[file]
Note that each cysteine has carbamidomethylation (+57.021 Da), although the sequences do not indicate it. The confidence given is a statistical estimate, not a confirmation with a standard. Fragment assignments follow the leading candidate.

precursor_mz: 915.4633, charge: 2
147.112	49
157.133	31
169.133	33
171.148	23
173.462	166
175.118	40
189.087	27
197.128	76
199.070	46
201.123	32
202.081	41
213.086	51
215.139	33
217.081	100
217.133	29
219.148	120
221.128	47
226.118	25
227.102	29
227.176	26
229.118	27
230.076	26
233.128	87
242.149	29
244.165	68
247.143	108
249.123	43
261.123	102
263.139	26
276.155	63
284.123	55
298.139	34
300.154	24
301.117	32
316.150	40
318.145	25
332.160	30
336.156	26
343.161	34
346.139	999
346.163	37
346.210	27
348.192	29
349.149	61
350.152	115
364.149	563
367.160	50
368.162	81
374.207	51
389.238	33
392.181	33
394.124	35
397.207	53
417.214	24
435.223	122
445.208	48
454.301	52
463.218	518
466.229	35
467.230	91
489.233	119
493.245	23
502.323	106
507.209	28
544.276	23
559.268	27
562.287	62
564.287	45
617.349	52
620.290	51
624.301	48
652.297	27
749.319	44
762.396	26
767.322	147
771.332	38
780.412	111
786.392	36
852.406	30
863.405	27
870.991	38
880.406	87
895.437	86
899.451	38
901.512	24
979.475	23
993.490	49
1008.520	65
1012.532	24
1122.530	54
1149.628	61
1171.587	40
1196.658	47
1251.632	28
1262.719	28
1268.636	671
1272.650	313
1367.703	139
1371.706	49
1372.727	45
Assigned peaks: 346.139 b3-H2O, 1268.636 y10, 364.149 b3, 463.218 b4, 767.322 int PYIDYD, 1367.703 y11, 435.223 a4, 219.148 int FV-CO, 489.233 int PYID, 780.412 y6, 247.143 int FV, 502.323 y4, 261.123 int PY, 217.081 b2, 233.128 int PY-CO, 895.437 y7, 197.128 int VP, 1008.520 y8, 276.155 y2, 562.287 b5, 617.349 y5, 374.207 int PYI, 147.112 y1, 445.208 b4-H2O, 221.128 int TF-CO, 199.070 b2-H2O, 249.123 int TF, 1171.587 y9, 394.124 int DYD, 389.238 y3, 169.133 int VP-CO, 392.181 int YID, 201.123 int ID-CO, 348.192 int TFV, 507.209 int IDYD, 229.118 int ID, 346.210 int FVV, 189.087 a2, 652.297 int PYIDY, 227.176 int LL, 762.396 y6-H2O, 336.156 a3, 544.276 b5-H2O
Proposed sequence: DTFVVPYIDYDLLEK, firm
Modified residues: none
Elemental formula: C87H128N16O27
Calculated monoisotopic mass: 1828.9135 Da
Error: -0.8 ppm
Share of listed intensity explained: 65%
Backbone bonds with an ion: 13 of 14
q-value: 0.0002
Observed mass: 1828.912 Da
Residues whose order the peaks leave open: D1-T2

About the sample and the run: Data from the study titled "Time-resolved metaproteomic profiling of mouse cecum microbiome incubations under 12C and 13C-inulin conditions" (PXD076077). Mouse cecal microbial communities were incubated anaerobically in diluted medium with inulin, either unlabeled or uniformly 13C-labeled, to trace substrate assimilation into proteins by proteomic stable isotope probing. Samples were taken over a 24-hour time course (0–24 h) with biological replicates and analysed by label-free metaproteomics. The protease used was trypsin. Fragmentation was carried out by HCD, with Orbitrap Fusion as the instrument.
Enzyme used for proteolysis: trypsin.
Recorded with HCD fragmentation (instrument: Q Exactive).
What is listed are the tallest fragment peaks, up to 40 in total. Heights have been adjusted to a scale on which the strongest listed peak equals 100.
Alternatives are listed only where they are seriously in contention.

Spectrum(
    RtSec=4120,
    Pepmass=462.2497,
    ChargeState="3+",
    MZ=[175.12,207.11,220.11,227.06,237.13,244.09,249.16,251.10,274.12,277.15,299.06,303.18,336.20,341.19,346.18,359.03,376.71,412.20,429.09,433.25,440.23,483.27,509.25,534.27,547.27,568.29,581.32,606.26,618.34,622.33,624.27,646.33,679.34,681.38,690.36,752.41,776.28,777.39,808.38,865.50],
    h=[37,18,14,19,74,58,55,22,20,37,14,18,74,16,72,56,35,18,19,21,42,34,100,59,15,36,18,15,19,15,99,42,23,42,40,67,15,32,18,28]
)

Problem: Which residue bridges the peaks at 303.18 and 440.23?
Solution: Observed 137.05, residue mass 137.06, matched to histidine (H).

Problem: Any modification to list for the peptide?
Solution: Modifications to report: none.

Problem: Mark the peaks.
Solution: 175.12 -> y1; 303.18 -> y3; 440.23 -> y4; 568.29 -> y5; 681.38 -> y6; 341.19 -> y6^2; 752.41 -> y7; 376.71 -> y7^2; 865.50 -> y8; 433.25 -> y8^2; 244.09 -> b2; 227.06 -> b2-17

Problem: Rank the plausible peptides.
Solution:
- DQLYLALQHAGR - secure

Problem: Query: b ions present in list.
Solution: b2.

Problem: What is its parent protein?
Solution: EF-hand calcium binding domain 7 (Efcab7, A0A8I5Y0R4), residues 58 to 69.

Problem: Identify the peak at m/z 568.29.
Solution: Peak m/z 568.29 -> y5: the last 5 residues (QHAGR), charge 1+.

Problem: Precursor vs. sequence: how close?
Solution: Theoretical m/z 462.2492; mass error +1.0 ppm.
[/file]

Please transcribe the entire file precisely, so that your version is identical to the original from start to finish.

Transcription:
Note that each cysteine has carbamidomethylation (+57.021 Da), although the sequences do not indicate it. The confidence given is a statistical estimate, not a confirmation with a standard. Fragment assignments follow the leading candidate.

precursor_mz: 915.4633, charge: 2
147.112	49
157.133	31
169.133	33
171.148	23
173.462	166
175.118	40
189.087	27
197.128	76
199.070	46
201.123	32
202.081	41
213.086	51
215.139	33
217.081	100
217.133	29
219.148	120
221.128	47
226.118	25
227.102	29
227.176	26
229.118	27
230.076	26
233.128	87
242.149	29
244.165	68
247.143	108
249.123	43
261.123	102
263.139	26
276.155	63
284.123	55
298.139	34
300.154	24
301.117	32
316.150	40
318.145	25
332.160	30
336.156	26
343.161	34
346.139	999
346.163	37
346.210	27
348.192	29
349.149	61
350.152	115
364.149	563
367.160	50
368.162	81
374.207	51
389.238	33
392.181	33
394.124	35
397.207	53
417.214	24
435.223	122
445.208	48
454.301	52
463.218	518
466.229	35
467.230	91
489.233	119
493.245	23
502.323	106
507.209	28
544.276	23
559.268	27
562.287	62
564.287	45
617.349	52
620.290	51
624.301	48
652.297	27
749.319	44
762.396	26
767.322	147
771.332	38
780.412	111
786.392	36
852.406	30
863.405	27
870.991	38
880.406	87
895.437	86
899.451	38
901.512	24
979.475	23
993.490	49
1008.520	65
1012.532	24
1122.530	54
1149.628	61
1171.587	40
1196.658	47
1251.632	28
1262.719	28
1268.636	671
1272.650	313
1367.703	139
1371.706	49
1372.727	45
Assigned peaks: 346.139 b3-H2O, 1268.636 y10, 364.149 b3, 463.218 b4, 767.322 int PYIDYD, 1367.703 y11, 435.223 a4, 219.148 int FV-CO, 489.233 int PYID, 780.412 y6, 247.143 int FV, 502.323 y4, 261.123 int PY, 217.081 b2, 233.128 int PY-CO, 895.437 y7, 197.128 int VP, 1008.520 y8, 276.155 y2, 562.287 b5, 617.349 y5, 374.207 int PYI, 147.112 y1, 445.208 b4-H2O, 221.128 int TF-CO, 199.070 b2-H2O, 249.123 int TF, 1171.587 y9, 394.124 int DYD, 389.238 y3, 169.133 int VP-CO, 392.181 int YID, 201.123 int ID-CO, 348.192 int TFV, 507.209 int IDYD, 229.118 int ID, 346.210 int FVV, 189.087 a2, 652.297 int PYIDY, 227.176 int LL, 762.396 y6-H2O, 336.156 a3, 544.276 b5-H2O
Proposed sequence: DTFVVPYIDYDLLEK, firm
Modified residues: none
Elemental formula: C87H128N16O27
Calculated monoisotopic mass: 1828.9135 Da
Error: -0.8 ppm
Share of listed intensity explained: 65%
Backbone bonds with an ion: 13 of 14
q-value: 0.0002
Observed mass: 1828.912 Da
Residues whose order the peaks leave open: D1-T2

About the sample and the run: Data from the study titled "Time-resolved metaproteomic profiling of mouse cecum microbiome incubations under 12C and 13C-inulin conditions" (PXD076077). Mouse cecal microbial communities were incubated anaerobically in diluted medium with inulin, either unlabeled or uniformly 13C-labeled, to trace substrate assimilation into proteins by proteomic stable isotope probing. Samples were taken over a 24-hour time course (0–24 h) with biological replicates and analysed by label-free metaproteomics. The protease used was trypsin. Fragmentation was carried out by HCD, with Orbitrap Fusion as the instrument.
Enzyme used for proteolysis: trypsin.
Recorded with HCD fragmentation (instrument: Q Exactive).
What is listed are the tallest fragment peaks, up to 40 in total. Heights have been adjusted to a scale on which the strongest listed peak equals 100.
Alternatives are listed only where they are seriously in contention.

Spectrum(
    RtSec=4120,
    Pepmass=462.2497,
    ChargeState="3+",
    MZ=[175.12,207.11,220.11,227.06,237.13,244.09,249.16,251.10,274.12,277.15,299.06,303.18,336.20,341.19,346.18,359.03,376.71,412.20,429.09,433.25,440.23,483.27,509.25,534.27,547.27,568.29,581.32,606.26,618.34,622.33,624.27,646.33,679.34,681.38,690.36,752.41,776.28,777.39,808.38,865.50],
    h=[37,18,14,19,74,58,55,22,20,37,14,18,74,16,72,56,35,18,19,21,42,34,100,59,15,36,18,15,19,15,99,42,23,42,40,67,15,32,18,28]
)

Problem: Which residue bridges the peaks at 303.18 and 440.23?
Solution: Observed 137.05, residue mass 137.06, matched to histidine (H).

Problem: Any modification to list for the peptide?
Solution: Modifications to report: none.

Problem: Mark the peaks.
Solution: 175.12 -> y1; 303.18 -> y3; 440.23 -> y4; 568.29 -> y5; 681.38 -> y6; 341.19 -> y6^2; 752.41 -> y7; 376.71 -> y7^2; 865.50 -> y8; 433.25 -> y8^2; 244.09 -> b2; 227.06 -> b2-17

Problem: Rank the plausible peptides.
Solution:
- DQLYLALQHAGR - secure

Problem: Query: b ions present in list.
Solution: b2.

Problem: What is its parent protein?
Solution: EF-hand calcium binding domain 7 (Efcab7, A0A8I5Y0R4), residues 58 to 69.

Problem: Identify the peak at m/z 568.29.
Solution: Peak m/z 568.29 -> y5: the last 5 residues (QHAGR), charge 1+.

Problem: Precursor vs. sequence: how close?
Solution: Theoretical m/z 462.2492; mass error +1.0 ppm.